Personal theory time: I believe that there are only a handful of guys who can look like a "legit NFL QB" in any situation. Most guys are at least somewhat dependent on the "context" - having the right coach to unlock their potential, the right system, the right guys around them, etc. Among the guys currently playing, I think you've basically got Brady, Roethlisberger, Brees, Rodgers, Newton, Wilson as the guys who are clearly going to stand out as star-level quarterbacks regardless of what's going on around them (plus a guy like Andrew Luck, who had carried the Colts through his first three seasons before struggling with injuries last year, but everyone seems to be unanimous that he's a stud and that last year was a fluke).
Beyond that, there are plenty of other guys who can range from "Man, he looks pretty good!" to "Why are we starting that scrub?" depending on what's going on around them. There are some other guys who I really like (Philip Rivers, Alex Smith, Andy Dalton) that are clearly "capable" NFL quarterbacks but are at largely dependent on having some things break right around them. Dalton in particular gets a lot of hate that I don't understand (his first four seasons are, believe it or not, pretty favorably comparable to Peyton Manning's first four seasons in the NFL). I also happen to think Eli Manning is a bona fide star and would be delighted for my team to line him up on Sundays, but there are tons of fans who think Eli sucks and only starts because his name is Manning. Beyond that you've also got guys like Derek Carr, Blake Bortles, Matt Stafford, even Jay Cutler and Ryan Tannehill that have shown they can play at a passable NFL level when surrounded by competent coaching and talent.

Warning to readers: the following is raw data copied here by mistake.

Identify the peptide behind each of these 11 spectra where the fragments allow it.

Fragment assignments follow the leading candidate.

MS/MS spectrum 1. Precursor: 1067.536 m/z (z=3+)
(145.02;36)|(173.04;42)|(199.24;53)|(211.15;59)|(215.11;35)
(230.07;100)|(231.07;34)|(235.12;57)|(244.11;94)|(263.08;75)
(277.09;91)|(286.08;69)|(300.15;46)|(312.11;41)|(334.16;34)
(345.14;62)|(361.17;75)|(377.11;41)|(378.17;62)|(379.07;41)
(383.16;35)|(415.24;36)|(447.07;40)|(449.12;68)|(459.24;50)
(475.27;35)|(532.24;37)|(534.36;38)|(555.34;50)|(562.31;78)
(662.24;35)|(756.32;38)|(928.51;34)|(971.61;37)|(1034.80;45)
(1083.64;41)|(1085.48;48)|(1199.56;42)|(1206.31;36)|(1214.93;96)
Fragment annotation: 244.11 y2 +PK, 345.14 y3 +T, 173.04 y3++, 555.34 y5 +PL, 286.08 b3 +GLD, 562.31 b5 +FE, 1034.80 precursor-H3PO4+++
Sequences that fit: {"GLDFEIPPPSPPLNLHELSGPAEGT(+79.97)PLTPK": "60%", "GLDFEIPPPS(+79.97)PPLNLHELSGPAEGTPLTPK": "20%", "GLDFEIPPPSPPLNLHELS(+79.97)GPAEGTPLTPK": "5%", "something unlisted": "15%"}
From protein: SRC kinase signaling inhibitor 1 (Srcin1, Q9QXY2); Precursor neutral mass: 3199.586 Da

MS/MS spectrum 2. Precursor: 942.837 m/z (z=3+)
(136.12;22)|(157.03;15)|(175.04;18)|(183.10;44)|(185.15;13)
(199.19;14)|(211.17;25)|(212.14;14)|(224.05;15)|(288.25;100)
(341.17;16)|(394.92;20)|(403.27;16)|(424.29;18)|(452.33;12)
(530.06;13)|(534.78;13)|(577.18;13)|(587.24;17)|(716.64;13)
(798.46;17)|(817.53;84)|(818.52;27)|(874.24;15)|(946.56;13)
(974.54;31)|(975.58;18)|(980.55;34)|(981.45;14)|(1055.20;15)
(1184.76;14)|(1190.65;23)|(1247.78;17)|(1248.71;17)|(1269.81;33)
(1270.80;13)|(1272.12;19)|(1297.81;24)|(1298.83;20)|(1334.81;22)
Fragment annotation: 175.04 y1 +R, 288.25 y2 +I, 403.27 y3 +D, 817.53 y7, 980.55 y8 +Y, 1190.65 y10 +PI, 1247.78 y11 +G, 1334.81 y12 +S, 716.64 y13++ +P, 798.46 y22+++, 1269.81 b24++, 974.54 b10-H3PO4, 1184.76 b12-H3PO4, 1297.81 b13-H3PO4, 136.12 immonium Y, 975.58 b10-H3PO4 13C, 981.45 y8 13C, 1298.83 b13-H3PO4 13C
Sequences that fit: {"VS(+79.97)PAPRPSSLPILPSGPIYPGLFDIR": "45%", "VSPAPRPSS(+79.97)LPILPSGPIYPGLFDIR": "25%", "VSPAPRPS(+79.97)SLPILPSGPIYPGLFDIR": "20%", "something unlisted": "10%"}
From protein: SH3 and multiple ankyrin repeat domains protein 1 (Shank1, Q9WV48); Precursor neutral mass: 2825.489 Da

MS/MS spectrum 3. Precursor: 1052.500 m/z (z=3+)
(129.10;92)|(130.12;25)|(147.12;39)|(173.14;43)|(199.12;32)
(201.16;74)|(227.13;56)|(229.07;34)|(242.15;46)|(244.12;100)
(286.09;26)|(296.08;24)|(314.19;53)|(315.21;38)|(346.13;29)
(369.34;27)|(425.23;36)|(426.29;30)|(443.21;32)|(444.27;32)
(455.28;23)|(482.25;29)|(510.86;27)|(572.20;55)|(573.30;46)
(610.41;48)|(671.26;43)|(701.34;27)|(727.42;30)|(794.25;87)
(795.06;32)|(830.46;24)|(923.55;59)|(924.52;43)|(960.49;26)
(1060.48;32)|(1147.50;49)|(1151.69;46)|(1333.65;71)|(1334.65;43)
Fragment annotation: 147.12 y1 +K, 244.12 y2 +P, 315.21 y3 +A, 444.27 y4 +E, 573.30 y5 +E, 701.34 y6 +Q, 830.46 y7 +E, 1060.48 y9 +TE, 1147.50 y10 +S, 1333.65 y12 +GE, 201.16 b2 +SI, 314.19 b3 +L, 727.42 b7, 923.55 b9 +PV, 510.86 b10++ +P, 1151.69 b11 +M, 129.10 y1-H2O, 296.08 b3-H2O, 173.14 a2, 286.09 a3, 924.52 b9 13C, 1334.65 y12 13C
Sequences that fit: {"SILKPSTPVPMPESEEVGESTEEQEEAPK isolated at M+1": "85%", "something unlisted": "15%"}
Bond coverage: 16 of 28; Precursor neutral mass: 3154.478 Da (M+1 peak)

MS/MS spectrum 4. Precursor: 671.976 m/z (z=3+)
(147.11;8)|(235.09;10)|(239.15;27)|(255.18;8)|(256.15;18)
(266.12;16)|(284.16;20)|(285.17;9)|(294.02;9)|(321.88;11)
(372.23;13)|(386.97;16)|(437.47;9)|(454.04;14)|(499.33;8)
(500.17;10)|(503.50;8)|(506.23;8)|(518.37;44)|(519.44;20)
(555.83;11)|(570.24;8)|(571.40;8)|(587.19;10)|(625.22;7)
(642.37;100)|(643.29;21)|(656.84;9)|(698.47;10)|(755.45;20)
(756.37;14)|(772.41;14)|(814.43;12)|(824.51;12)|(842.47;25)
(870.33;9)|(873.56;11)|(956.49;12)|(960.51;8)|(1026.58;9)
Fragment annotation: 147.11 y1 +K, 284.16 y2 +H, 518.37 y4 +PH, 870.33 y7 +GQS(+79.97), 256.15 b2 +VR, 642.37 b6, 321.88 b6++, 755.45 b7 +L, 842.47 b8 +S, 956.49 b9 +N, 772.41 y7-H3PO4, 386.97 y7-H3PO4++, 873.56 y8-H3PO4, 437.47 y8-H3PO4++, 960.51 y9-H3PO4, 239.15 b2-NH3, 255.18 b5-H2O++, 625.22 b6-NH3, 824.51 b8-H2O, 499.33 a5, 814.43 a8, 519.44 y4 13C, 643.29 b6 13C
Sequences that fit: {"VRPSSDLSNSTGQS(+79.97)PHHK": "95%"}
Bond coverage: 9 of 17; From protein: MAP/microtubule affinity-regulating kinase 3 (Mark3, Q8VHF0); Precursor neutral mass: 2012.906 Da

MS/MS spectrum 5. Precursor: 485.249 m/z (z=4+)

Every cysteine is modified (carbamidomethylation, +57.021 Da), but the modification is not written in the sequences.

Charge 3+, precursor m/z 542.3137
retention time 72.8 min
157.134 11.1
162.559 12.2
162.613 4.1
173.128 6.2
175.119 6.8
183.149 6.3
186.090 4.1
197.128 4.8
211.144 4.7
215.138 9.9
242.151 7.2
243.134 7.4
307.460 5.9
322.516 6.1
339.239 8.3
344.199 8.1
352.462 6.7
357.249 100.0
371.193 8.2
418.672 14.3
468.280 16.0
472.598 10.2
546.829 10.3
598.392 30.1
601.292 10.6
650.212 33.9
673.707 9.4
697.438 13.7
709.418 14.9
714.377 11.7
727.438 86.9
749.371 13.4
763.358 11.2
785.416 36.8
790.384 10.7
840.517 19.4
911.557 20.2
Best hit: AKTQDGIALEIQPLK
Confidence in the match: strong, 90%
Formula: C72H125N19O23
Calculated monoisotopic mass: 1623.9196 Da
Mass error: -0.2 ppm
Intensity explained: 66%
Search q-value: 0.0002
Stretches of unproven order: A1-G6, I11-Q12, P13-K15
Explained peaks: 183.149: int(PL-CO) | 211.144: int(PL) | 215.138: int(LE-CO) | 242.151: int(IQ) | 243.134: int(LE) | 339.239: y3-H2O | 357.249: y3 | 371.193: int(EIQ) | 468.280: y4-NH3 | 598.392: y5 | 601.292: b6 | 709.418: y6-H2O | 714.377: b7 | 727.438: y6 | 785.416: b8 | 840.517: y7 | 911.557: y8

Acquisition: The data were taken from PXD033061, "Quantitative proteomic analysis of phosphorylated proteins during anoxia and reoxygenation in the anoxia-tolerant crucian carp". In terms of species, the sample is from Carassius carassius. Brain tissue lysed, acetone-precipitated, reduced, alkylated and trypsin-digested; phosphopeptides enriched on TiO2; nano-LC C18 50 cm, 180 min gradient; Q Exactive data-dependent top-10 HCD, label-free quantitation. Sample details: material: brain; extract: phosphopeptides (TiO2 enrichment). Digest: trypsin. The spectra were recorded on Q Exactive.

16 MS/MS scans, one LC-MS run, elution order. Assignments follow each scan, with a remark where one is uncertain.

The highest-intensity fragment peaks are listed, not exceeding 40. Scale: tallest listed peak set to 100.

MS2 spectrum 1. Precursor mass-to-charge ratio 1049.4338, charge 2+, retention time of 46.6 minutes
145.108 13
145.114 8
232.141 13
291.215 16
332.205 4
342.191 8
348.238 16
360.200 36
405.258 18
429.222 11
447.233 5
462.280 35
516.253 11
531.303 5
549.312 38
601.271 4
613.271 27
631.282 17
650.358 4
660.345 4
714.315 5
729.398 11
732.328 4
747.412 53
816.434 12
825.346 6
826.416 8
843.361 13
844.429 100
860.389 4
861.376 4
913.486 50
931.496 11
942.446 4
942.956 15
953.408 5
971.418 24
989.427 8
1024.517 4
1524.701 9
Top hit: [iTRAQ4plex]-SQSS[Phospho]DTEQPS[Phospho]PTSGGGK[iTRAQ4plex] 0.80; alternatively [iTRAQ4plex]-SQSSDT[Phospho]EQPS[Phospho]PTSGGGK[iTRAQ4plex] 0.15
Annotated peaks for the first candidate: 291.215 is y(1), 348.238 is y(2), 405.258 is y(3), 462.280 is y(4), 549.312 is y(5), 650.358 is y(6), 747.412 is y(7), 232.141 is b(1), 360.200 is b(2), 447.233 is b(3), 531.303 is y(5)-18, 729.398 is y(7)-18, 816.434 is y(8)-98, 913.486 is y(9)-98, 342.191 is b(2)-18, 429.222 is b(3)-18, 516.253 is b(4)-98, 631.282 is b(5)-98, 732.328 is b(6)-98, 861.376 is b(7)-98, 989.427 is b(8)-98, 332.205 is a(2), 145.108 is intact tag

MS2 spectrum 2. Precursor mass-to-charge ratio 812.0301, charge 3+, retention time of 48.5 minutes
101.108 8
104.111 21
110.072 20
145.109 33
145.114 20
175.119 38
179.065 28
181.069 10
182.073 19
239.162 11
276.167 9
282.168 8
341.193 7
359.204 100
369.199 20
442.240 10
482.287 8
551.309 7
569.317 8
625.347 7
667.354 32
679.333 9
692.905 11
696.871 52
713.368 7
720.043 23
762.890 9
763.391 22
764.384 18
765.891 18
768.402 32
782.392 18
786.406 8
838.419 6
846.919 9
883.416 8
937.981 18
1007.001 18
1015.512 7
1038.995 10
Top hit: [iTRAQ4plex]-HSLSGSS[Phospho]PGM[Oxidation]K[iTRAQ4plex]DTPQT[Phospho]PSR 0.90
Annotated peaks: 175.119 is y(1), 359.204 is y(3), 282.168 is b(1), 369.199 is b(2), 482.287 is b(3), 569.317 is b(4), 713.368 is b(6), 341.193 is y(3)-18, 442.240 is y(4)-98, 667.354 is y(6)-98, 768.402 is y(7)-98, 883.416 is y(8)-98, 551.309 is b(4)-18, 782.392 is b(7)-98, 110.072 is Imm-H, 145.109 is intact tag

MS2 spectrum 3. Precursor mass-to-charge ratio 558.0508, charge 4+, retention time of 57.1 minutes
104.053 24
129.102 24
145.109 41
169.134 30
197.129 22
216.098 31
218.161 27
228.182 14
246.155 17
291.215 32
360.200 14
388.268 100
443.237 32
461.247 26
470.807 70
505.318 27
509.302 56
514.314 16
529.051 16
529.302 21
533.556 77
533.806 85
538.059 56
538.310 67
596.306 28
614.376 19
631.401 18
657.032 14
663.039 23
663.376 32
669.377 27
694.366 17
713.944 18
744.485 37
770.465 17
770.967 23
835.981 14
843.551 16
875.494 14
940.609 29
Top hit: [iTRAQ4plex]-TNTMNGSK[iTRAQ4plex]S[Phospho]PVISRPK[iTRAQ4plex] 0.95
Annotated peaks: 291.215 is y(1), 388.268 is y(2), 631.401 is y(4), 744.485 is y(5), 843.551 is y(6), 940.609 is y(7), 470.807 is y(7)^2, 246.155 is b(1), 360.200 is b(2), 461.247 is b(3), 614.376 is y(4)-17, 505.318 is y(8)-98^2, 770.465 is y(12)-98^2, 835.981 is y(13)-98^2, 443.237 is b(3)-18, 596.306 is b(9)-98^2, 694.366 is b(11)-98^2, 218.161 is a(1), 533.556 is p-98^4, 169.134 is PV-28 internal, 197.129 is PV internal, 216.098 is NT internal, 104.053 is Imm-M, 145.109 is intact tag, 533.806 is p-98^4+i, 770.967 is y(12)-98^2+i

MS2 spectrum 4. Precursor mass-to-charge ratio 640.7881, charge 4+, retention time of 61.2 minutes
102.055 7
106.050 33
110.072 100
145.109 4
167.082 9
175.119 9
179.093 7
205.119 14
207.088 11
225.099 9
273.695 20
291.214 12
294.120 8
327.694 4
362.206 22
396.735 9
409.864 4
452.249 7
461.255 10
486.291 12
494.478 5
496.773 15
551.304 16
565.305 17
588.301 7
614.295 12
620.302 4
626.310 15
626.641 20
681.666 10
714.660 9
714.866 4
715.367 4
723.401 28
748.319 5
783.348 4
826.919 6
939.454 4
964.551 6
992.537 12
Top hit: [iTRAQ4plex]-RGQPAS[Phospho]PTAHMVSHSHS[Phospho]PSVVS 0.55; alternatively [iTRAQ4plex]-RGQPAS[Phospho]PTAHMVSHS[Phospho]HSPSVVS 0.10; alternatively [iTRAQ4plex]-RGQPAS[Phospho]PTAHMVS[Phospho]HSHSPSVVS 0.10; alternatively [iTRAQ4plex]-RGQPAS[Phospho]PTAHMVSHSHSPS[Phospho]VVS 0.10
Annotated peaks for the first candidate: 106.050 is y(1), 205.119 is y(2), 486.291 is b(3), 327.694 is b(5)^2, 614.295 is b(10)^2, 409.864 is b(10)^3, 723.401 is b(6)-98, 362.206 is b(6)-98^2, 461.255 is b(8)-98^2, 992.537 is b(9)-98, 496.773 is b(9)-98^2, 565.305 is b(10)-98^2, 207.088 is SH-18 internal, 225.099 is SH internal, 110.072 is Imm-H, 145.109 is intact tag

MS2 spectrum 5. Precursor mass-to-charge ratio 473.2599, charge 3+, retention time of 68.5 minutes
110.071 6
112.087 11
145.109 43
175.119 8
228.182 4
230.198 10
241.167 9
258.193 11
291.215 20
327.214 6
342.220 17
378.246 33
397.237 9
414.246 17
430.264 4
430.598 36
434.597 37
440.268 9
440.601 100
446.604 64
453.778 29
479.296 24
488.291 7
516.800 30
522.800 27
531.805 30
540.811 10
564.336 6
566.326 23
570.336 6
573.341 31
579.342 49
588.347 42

Finally, one of my favorite examples any time a discussion like this comes up is Rich Gannon. Drafted in 1987, started for parts of five seasons in Minnesota, Washington, and Kansas City, never doing anything more than pure-journeyman stuff (I mean, Gannon's career stats from 1987-1998 look basically like Shaun Hill's career trajectory, right?) before taking over the Oakland job in 1999 at age 34...and promptly making four straight Pro Bowls, two All-Pro teams and a Super Bowl. Imagine if Ryan Fitzpatrick took the Jets to three straight division titles and a Super Bowl in the next three seasons. That's pretty much what Gannon did starting at age 34 after an otherwise pedestrian career. What changed? Well suddenly Gannon had an offense with Tim Brown, Jerry Rice, Charlie Garner (soooo underrated!) - you get the picture. Context is a huge factor for the "good-enough" guys.